I’m on my third trip this year to the UK and our family home in Scotland. Three things are common about each trip.
It’s always cold. Every family has a scrapbook to show me. And there are plenty of Mac users in the neighborhood.
My father hails from Scotland so whenever I come here to visit I’m required to sit for hours at the home of each relative and view the family scrapbook.
At first it was a chore just to sit and talk, let alone wander through fading scrapbooks with photos of people I don’t remember or never met. Photos of my father when he was a teenager were the high point of the scrapbook sessions.
Slowly it began to sink in. I’m in my 30s, I haven’t fully settled down and embarked on a family, and worse, I don’t have a scrapbook. If anything, there’s a family tradition to uphold, right?
All my relatives have scrapbooks and photo albums. All I’ve got is my MacBook Pro and a few thousand photos in iPhoto.
Granted, my relatives in Scotland loved the slide shows, and seemed particularly interested in the facts that I haven’t settled down, don’t yet have half a dozen children, and my father is no longer a skinny little kid from Scotland.
What got my focus on scrapbooks was how every member of the family had contributed something; photos, invitations, newspaper clippings, even hair.
I figured it would be worth my while to try something similar.
Here I am in Scotland, running my Mac and looking at different applications to handle scrapbooks and photo albums—something beyond the slick and sassy output from iPhoto.
What I found is that there are a number of decent scrapbook applications for the Mac, so don’t look for this to be a comprehensive comparison, but more of a ‘stick my toes in the water’ approach using one of the more popular applications—ScrapItPro X. I’ll get to the other applications once I’m back home and have more items to scrap in the book.
ScrapItPro is about as straightforward as a digital scrapbook can get. It lets you store and view images such as TIFF, gif, PNG, PICT, and the ever popular JPEG. It also holds PDF files, so storing, sorting, and viewing of each is quite simple.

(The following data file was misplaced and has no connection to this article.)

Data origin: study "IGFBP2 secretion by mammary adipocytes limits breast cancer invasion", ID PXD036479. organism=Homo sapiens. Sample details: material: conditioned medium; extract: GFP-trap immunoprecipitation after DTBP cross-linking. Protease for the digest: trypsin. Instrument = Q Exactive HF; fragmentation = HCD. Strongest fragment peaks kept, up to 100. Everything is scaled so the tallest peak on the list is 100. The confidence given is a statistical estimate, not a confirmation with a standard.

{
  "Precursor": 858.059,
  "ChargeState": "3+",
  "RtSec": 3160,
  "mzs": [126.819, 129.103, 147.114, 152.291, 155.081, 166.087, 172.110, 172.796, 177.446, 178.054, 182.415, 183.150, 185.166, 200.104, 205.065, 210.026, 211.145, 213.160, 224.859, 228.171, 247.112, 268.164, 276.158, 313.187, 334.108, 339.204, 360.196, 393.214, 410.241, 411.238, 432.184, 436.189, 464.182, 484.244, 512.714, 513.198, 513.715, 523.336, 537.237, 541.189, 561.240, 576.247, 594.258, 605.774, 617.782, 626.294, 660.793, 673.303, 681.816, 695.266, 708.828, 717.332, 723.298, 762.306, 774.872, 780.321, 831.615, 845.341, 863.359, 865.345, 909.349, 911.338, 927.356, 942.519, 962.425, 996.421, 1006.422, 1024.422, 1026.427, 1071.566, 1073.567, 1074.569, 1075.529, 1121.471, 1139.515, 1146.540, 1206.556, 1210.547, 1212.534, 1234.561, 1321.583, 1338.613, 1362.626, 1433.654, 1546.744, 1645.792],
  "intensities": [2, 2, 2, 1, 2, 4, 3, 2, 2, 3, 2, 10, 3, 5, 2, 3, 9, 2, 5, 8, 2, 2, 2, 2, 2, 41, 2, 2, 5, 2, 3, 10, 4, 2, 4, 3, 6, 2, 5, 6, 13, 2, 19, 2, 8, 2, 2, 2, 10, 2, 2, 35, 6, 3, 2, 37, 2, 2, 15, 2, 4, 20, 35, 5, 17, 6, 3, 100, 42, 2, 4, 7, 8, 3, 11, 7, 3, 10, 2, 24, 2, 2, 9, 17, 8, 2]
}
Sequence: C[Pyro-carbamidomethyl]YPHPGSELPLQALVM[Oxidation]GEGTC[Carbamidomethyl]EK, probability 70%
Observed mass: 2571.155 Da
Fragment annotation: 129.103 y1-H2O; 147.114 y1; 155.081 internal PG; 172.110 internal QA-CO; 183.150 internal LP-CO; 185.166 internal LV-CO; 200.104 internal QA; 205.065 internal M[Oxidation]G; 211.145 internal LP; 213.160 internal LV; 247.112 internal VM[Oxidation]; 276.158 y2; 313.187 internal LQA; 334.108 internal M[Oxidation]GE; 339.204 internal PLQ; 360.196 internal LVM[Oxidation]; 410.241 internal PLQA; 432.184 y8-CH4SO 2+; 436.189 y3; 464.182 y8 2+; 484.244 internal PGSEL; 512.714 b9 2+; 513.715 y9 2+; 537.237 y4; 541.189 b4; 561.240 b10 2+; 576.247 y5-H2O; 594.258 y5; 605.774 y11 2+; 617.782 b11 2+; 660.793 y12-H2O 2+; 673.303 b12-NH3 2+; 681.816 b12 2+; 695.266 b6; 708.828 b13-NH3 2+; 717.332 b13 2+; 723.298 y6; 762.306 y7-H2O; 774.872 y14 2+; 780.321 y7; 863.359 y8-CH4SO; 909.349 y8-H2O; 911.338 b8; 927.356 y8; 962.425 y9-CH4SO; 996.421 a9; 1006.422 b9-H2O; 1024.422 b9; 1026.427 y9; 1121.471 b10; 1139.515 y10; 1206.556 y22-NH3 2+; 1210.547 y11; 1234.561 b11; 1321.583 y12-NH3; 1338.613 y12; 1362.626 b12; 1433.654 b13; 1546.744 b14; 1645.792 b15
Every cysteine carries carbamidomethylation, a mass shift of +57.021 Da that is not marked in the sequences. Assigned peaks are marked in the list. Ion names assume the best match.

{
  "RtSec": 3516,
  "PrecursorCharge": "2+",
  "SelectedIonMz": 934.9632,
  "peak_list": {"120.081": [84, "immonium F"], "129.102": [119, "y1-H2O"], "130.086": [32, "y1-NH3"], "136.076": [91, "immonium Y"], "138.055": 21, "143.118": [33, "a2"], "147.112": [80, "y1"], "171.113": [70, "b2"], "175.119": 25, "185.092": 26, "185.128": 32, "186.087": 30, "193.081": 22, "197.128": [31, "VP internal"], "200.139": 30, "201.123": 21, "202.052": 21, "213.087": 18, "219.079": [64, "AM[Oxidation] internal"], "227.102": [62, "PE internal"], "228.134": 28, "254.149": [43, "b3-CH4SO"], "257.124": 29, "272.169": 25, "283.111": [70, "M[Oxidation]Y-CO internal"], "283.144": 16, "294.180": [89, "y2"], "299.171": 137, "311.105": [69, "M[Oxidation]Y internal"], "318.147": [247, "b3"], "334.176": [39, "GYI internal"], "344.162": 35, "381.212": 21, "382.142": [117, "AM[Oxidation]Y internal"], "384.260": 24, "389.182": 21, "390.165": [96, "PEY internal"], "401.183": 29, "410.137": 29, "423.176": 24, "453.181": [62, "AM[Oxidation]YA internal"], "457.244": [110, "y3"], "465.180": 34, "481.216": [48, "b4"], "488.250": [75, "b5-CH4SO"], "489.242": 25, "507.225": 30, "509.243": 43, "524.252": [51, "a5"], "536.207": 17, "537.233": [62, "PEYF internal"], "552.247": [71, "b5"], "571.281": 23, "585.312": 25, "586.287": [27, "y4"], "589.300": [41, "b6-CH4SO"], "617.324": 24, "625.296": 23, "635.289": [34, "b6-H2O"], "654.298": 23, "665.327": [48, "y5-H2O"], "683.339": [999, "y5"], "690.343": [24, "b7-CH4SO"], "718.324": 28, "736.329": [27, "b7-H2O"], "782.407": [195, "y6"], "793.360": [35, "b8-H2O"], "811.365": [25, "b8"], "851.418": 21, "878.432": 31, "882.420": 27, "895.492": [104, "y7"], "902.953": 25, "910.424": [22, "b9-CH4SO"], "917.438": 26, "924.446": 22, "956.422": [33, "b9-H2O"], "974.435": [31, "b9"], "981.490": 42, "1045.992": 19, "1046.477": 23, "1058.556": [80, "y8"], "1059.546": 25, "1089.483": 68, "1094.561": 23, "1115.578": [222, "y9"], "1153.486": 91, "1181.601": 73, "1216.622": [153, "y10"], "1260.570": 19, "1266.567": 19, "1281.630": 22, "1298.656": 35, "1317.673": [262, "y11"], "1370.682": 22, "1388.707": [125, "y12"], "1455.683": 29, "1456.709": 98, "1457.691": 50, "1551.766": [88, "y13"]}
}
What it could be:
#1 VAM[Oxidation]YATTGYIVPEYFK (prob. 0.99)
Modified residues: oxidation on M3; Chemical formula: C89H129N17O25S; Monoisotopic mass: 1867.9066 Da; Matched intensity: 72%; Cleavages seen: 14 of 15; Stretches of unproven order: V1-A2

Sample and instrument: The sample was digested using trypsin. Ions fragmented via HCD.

Digital scrap books have different requirements than physical scrap books. Pretty much anything you can grab with the Copy function and store on a clipboard can be saved in ScrapItPro, including audio and movies. You can also import and edit text, whether it be plain text, RTF files, even HTML.
Items can be stored in folders, which can be nested into other folders, but, just like a regular scrap book, everything gets pasted into an open sheet, a page.
Since your Mac becomes a digital scrap book, you can also play slideshows, export items to share with others, and—especially handy with large collections in a scrapbook—search by text, name, or comments.
Text is a strong point of ScrapItPro. There’s a mini-word processor built in which makes it easy to add commentary about photos, events, clippings, and so on. The only real pain I see is that some items you would easily paste into a physical scrap book need to be scanned as images and then dropped into your digital scrapbook.
One benefit of a well done digital scrap book is the ability to make copies for backup and distribution, whereas, a hard cover physical scrapbook is one of a kind.
Do you have a family scrapbook? Would you consider using your Mac as a digital scrapbook to save more than just photos? Share your experience and perspective in the Comments section below.